A fully automated system lacking any human executive input or intervention need not be or act intelligent on everything to pass the Turing test. It only has to pass it in the specific test context and within the specific test design parameters that it is presented with, and that it was built to work within.

And I step back from this to look at social networks and all of their interactive processes, and to the underlying hardware and software infrastructure that supports it and makes it possible in an online context. When you look at a specific node operating in isolation you can in principle readily determine if any intelligence processing is of automated or human origin. All you have to do is pull aside the curtain to see if you are dealing with a human or a machine. When processes are carried out over a network and through distributed systems it may not be possible even in principle to tell where executive decision making is a result of human intervention and where it is automated and coming from the hardware and software per se. Networks create a vast grey area of organizational indeterminacy as to what decision making may be a result of human intervention and which of artificial intelligence.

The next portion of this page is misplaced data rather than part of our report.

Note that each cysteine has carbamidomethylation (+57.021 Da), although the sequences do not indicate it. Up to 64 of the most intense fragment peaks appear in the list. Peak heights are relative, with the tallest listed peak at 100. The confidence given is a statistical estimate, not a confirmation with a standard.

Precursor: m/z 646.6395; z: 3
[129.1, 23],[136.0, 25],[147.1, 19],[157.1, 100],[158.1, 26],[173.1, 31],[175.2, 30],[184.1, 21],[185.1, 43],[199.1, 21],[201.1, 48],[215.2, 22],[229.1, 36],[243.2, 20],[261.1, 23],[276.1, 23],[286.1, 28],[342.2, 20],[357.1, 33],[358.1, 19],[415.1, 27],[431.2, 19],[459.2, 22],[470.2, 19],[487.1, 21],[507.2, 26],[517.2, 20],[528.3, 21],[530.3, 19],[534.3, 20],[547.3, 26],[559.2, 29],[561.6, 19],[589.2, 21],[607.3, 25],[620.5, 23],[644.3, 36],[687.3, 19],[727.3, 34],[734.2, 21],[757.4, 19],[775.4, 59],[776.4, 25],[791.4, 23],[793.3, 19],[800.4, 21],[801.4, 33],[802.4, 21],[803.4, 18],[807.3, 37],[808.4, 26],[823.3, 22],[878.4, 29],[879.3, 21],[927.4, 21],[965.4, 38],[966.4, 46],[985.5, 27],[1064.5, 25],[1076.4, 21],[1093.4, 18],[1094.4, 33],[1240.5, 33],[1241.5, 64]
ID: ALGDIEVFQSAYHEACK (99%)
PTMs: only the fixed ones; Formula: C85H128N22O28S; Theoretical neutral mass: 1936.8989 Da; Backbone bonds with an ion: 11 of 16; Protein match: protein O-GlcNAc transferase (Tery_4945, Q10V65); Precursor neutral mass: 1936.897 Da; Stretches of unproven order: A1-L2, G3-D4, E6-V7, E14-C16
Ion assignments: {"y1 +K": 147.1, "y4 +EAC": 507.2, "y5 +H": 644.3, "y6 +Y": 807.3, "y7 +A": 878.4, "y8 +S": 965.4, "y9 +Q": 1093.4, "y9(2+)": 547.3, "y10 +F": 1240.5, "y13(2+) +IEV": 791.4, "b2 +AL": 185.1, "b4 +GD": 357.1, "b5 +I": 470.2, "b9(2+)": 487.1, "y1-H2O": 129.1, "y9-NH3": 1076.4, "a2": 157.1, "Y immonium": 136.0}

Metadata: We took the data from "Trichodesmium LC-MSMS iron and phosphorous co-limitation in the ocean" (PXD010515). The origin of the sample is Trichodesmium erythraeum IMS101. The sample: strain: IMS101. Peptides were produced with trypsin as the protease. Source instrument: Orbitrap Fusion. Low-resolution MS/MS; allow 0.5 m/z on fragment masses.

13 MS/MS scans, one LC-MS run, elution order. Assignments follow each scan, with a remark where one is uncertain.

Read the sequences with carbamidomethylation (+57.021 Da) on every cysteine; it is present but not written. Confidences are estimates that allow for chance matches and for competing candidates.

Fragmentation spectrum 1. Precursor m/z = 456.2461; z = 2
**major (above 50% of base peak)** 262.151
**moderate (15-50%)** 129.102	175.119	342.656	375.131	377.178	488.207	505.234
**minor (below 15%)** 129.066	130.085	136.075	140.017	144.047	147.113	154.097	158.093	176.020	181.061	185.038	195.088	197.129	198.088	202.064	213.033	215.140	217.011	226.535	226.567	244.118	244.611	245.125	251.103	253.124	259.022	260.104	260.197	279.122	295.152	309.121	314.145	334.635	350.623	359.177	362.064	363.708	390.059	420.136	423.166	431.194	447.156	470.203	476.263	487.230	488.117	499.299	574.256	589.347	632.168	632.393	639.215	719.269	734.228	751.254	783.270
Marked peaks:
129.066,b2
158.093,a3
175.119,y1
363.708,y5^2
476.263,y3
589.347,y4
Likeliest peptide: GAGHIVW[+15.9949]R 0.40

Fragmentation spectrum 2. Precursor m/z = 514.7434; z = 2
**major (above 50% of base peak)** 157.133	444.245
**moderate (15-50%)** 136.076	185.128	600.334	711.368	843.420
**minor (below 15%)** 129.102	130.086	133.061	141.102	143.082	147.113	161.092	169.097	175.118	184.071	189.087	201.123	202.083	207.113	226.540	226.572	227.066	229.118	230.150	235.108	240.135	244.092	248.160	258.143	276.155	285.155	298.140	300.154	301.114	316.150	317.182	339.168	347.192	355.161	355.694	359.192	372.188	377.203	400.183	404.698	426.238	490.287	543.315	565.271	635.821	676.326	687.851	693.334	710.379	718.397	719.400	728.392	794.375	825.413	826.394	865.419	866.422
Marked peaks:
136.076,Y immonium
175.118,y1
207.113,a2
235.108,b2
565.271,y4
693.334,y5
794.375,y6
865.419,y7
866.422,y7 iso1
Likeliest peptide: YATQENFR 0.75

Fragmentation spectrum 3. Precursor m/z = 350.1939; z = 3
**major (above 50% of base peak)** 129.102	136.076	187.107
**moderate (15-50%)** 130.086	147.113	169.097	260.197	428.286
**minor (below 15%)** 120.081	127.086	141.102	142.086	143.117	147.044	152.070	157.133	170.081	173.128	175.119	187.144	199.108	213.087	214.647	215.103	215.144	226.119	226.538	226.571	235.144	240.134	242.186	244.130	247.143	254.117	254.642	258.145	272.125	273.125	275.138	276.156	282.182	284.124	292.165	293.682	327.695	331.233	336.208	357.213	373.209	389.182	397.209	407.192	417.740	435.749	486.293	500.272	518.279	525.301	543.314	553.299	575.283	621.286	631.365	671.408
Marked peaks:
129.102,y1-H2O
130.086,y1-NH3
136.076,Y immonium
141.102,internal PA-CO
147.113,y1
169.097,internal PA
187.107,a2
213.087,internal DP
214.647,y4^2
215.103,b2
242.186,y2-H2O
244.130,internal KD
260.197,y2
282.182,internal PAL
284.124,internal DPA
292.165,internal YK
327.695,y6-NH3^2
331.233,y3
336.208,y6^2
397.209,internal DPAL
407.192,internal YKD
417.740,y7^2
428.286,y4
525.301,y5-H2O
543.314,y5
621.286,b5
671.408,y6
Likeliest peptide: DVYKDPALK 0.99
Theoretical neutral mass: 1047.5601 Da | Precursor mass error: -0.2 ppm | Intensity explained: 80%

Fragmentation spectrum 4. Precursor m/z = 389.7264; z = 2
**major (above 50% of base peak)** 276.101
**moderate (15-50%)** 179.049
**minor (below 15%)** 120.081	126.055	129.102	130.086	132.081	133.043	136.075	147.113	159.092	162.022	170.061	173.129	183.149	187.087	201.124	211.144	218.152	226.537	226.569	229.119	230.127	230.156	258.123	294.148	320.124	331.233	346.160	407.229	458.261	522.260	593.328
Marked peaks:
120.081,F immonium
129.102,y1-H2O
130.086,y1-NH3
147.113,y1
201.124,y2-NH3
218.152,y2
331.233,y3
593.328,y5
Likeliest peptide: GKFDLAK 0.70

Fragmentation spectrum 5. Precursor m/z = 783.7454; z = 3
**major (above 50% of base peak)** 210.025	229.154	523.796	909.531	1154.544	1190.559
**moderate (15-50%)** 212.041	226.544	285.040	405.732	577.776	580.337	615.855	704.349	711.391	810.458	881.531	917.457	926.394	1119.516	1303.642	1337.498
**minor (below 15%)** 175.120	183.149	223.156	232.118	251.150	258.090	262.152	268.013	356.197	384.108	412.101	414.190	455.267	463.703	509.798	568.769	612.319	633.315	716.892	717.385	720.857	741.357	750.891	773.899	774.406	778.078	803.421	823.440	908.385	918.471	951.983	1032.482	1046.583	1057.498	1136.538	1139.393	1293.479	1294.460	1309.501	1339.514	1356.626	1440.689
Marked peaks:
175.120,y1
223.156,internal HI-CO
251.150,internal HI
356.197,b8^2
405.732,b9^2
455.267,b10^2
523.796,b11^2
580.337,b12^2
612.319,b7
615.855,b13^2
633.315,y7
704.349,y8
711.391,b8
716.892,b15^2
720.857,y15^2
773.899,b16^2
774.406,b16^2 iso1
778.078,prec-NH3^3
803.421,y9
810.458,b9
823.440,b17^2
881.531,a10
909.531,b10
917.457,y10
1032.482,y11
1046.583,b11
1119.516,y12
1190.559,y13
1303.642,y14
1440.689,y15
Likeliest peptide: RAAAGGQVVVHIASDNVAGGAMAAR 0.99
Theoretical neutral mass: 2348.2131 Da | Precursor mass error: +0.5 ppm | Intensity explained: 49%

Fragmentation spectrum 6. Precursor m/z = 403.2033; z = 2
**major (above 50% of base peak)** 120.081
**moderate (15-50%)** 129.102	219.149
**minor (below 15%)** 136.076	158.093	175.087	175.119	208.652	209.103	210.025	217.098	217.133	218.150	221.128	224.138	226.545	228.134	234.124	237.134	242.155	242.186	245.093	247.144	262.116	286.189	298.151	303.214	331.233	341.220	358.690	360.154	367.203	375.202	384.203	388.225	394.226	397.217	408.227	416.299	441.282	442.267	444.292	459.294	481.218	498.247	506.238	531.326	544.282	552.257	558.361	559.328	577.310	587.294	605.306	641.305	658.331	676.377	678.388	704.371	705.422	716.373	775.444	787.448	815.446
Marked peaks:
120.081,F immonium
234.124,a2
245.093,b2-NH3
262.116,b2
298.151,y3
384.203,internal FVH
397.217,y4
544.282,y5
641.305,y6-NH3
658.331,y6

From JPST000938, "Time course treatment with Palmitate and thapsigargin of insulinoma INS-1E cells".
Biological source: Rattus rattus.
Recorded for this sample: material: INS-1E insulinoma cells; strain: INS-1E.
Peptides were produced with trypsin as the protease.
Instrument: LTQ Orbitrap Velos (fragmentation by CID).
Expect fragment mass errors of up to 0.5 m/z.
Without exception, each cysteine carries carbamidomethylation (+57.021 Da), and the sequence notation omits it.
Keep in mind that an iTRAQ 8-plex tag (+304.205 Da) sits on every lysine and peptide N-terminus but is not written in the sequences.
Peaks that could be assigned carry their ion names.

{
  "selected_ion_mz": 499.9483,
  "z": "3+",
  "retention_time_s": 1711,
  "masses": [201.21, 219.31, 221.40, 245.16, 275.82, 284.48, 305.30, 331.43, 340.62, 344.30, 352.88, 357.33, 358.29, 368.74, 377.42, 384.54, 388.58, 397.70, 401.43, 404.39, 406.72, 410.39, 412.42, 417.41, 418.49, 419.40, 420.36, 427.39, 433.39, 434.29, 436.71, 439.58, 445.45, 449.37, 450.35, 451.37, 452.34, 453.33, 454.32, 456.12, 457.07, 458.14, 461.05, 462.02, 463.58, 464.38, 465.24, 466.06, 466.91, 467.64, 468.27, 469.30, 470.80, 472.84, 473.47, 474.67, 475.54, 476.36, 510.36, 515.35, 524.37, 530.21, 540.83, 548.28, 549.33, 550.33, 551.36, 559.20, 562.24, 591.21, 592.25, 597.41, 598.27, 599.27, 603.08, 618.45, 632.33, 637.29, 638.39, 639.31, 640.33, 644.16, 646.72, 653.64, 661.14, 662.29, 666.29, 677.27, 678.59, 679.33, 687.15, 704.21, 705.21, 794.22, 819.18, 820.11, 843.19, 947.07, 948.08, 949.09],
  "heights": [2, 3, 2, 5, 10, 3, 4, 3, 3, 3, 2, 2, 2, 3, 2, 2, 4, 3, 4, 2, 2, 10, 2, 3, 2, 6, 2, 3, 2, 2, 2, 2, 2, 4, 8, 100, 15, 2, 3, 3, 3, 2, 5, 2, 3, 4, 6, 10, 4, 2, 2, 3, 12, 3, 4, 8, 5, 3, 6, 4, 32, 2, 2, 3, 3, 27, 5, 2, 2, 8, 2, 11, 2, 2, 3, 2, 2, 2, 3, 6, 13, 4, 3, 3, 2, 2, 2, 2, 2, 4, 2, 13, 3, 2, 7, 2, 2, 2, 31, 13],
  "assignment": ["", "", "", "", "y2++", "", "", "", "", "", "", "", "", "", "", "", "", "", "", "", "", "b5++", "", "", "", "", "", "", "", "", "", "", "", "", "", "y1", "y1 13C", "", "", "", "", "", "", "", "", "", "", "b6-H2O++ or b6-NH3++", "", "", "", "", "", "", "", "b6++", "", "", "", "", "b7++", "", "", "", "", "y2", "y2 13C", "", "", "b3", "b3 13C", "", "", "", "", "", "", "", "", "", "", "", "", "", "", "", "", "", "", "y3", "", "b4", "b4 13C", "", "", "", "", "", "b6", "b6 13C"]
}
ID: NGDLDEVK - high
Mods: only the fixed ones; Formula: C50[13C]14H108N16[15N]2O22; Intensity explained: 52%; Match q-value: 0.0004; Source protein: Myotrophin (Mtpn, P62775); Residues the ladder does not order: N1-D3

This becomes potentially very important in knowing and aligning goals and priorities, and in both overall results and in process-based intermediate steps. And for anything like homeostatic processes (e.g. managing ongoing systems such as electrical power grids) virtually every goal and priority is going to be an intermediate step, adjusted on the fly to meet immediate and immediately anticipatable needs.